When the babies and I returned, we put away groceries and poked about under the house for the cat. I tweaked the TV and radio a few more times, but finding only static and fuzz again, gave up on that as a lost cause. I decided to speak to my neighbors, hoping they might advise me on some way to relieve the boredom, but they pretended that I was invisible. I guess they thought no one with any intelligence would bring three children to a dwarf cottage for vacation. When my husband came in for lunch he decided to take the boys swimming while the baby napped, the incident that Jason still refers to as “the time I almost drowned”. The purported jellyfish filter turned out to work just as well as the TV and radio, making the pond as appealing as the neighbors. While dodging the painful stingers, My husband looked away long enough for our two and a half year old son to fall face down in the water. Retrieved unhurt, but sputtering and crying, the toddler was soon deposited back in the house, and my husband took off to go crabbing.

We soon fell into a grinding, horrible, routine. My husband took our oldest with him to fish for crabs all day, while I cleaned, cooked, took care of babies, and called uselessly for the cat. In the evening I would cook the crabs, and we would sit around the little table and pick and eat them. For almost 15 years after that week I was not able to eat crab, or stay in any room when they were cooking without experiencing nausea. Since we had no TV or radio, the tropical storm that hit midweek came as a complete surprise.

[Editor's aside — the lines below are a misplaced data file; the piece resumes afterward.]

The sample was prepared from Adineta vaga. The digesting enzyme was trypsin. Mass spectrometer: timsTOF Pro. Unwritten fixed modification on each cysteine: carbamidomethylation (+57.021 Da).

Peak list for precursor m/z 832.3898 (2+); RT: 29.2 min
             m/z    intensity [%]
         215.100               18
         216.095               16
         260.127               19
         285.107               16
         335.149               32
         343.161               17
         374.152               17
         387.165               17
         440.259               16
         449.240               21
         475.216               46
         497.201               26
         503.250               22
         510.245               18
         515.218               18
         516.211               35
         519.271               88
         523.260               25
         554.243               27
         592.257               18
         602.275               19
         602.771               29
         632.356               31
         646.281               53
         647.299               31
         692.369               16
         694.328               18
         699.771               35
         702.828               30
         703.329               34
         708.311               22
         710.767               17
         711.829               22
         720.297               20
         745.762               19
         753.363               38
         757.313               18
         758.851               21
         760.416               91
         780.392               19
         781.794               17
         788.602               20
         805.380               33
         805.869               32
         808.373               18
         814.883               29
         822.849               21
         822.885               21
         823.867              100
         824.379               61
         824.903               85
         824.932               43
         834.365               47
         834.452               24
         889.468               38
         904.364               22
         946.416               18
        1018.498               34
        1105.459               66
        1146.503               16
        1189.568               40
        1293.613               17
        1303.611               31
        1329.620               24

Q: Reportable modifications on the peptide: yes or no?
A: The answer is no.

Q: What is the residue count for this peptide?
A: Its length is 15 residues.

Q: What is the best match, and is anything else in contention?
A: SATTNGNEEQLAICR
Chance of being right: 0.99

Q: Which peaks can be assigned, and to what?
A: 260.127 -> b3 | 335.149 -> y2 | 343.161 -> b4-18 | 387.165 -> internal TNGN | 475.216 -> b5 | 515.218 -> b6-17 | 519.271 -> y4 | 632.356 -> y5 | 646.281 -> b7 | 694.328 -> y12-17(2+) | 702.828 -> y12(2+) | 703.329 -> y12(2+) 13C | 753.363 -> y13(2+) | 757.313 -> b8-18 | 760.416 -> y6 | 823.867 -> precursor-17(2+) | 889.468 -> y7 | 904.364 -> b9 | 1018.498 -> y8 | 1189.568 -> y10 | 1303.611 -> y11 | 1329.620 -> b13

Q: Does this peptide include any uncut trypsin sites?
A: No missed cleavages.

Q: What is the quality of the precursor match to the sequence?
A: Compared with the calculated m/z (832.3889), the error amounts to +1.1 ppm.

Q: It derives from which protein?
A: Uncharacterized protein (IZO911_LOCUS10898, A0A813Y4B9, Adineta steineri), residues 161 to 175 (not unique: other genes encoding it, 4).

Now what my husband recalls about the storm is that it “ruined the fishing”, that is, it reduced the number of crabs he was able to snag with a net and a chicken wing on a stick. As we sat jammed into the tiny downstairs, he kept reassuring me that the storm would pass soon and we would be able to get back to our previous fun. Meanwhile, I tried to drape a plastic barrier over the balcony’s screen window to protect our daughter from the rain. As you may have ascertained by now, my husband and I do not have the same remembrance of this vacation, and he is not always an expert at reading my moods. Somehow amid the torrents of rain, we eventually got the drenched cat out from under the house, perhaps with that chicken wing on the stick, packed up the kids and suitcases, and left the “rivah” behind forever.

Every summer for years he still mumbled around about another rental house for a family vacation, even mentioning Alaska from time to time, but I was wise to his schemes by then. In fact, he has never, since that week, been allowed to have anything to do with the planning of our vacations. Call me unreasonable, but if he wants to go on a fishing trip, he’s going to have to find some seasoned river woman to cook and clean for him next time. When the kids were more self-sufficient we did make a few forays to North Carolina beaches, staying in much larger houses, in areas with restaurants and grocery stores. That ceased the year we were told to leave because of an approaching hurricane, and my spouse wanted to stay to watch the storm. I told him that would be fine, but the children and I were heading inland. He remained stubborn while I loaded the car, but finally came along when they cut the water off in the house to discourage insane tourists from riding it out. It’s really too bad, because if we had lived through it, I could have headlined that as the worst vacation I ever had.